File photo of Punjab Governor V.P. Singh Badnore |
Text Size:

Chandigarh: Punjab Governor V.P. Singh Badnore, who is also the Chief Administrator of Chandigarh, has politely said “no” to a dinner reception organised by the British Deputy High Commission in the city Wednesday to celebrate the birthday of Queen Elizabeth II.

The Governor was invited as a special guest to the dinner, but he wrote back saying since the dinner fell just days before the 100th anniversary of the Jallianwala Bagh massacre, it would not be appropriate for him to attend it. The Queen turns 93 on 21 April.

The Jallianwala Bagh massacre took place in Amritsar on the day of Baisakhi, 13 April 1919. British colonial troops commanded by Brigadier-General (later Colonel) Reginald Dyer opened fire on a peaceful gathering in the enclosed compound, resulting in the deaths of hundreds of Indians.

Also readThe BJP can’t remove Congress from India’s history or from the Jallianwala Bagh trust

What Badnore wrote

Governor Badnore’s letter to Andrew Ayre, the British Deputy High Commissioner in Chandigarh, is reproduced verbatim below:

“Thank you very much for the invite as a Special Guest at Her Majesty the Queen’s Birthday Party this evening at your Residence. Let me wish Her Majesty, a long life and good health.

“While it would have been my privilege to be there but for the fact that is falling on the eve of the Hundredth Anniversary of the brutal massacre at ‘Jallianwala Bagh’ in Amritsar, therefore, I express my inability to attend the same.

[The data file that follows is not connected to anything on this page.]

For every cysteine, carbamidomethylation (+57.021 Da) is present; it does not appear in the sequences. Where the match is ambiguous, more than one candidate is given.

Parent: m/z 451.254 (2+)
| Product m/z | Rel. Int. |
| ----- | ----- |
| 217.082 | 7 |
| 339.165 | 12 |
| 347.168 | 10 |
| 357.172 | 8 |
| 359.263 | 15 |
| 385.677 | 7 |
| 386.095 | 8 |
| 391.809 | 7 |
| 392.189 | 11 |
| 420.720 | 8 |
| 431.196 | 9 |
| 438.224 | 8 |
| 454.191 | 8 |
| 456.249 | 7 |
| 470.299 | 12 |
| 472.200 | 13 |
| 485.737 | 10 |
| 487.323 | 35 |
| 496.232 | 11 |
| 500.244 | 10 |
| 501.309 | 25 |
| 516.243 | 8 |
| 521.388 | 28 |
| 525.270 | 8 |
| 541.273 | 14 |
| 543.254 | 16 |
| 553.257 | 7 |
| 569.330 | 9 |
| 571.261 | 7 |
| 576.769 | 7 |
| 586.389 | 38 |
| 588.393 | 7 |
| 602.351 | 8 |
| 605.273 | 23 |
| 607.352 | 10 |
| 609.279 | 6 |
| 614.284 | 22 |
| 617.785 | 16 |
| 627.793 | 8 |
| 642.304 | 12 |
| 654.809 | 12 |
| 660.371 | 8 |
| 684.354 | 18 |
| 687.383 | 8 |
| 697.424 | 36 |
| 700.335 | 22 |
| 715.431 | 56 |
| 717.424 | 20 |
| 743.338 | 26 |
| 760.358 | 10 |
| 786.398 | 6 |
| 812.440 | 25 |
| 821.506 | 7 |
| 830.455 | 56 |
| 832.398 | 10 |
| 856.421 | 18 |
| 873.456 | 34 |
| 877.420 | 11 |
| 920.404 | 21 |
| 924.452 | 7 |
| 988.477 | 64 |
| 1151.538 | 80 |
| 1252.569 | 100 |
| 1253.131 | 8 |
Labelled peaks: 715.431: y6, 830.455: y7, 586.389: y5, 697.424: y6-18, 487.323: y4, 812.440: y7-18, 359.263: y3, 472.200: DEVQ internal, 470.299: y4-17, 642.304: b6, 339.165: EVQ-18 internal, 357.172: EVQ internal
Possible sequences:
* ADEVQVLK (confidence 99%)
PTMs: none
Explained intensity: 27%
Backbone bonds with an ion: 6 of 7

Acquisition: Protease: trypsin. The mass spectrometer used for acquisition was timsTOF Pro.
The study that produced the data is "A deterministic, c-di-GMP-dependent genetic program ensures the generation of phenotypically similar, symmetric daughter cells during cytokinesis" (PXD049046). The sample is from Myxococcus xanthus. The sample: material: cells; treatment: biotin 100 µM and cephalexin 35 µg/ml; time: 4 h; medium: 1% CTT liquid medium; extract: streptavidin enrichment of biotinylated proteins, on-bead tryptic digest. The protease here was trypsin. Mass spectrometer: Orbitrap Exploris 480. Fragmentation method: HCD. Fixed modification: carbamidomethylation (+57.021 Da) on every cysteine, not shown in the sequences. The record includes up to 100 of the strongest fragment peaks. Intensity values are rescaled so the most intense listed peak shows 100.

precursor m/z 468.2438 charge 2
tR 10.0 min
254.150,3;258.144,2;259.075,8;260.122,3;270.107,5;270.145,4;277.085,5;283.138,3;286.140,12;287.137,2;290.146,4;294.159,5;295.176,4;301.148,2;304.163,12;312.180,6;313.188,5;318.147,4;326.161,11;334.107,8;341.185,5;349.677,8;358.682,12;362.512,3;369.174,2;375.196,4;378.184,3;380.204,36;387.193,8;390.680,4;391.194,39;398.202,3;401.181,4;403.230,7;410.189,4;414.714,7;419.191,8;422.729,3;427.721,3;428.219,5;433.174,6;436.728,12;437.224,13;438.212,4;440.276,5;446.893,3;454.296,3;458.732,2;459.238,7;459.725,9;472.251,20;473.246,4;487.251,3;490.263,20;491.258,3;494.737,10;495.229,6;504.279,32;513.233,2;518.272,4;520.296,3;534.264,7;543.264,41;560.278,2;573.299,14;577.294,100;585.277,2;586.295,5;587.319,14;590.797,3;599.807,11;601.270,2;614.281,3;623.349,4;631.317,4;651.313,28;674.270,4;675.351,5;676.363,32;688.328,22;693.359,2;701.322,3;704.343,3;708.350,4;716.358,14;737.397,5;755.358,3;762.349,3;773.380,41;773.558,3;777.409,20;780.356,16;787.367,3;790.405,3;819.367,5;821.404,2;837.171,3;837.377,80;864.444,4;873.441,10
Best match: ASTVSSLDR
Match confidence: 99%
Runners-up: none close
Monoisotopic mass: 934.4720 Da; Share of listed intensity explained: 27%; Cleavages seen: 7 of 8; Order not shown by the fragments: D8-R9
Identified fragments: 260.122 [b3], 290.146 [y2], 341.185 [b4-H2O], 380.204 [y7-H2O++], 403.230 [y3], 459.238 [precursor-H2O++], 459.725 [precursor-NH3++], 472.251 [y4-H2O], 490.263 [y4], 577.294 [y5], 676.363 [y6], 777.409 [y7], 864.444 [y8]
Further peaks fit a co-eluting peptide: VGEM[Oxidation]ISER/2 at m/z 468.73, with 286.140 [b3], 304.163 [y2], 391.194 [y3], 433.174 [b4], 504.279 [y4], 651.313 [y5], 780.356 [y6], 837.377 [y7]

“United Kingdom and India have had a very cordial relationship after India got its Independence in 1947. We have been supporting each other in diverse fields of mutual interest such as business, trade, education etc. Bilateral economic ties between the two a strong, vibrant and wide ranging. India is the second largest investor in Britain and Britain too is one of the largest investors in India.

“It was only yesterday British minister Mark Field responding to debate at Westminster Hall in the House of Commons expressed ‘deep regrets’ and assured the House that the issue pertaining to an apology for the ‘Jallianwala Bagh Massacre Amritsar’ was in progress. Even the British Prime Minister Theresa May has termed ‘Jallianwala Bagh’ tragedy ‘a shameful Scar’.

“In the wake of the above, it may not be appropriate for me to be present on this occasion as ‘Jallianwala Bagh’ has always been a very emotive issue in Punjab.”

A Supreme Court lawyer also boycotted the dinner

Last week, Supreme Court lawyer Utsav Singh Bains, who was invited to the party, had decided to give the event a miss. He attributed the decision to a recent study on the complicity of the British Empire in the deaths of 30 lakh Indians during the Bengal famine of 1943.

Bains said it would be an “ultimate betrayal of his motherland” if he attended the birthday celebrations, and added that he would boycott all functions hosted under the aegis of the British government until it issued an official apology for the crimes committed under its colonial rule in India.

Also read: UK’s House of Lords is considering an apology for Jallianwala Bagh massacre


Subscribe to our channels on YouTube & Telegram

Why news media is in crisis & How you can fix it

India needs free, fair, non-hyphenated and questioning journalism even more as it faces multiple crises.

But the news media is in a crisis of its own. There have been brutal layoffs and pay-cuts. The best of journalism is shrinking, yielding to crude prime-time spectacle.

ThePrint has the finest young reporters, columnists and editors working for it. Sustaining journalism of this quality needs smart and thinking people like you to pay for it. Whether you live in India or overseas, you can do it here.

Support Our Journalism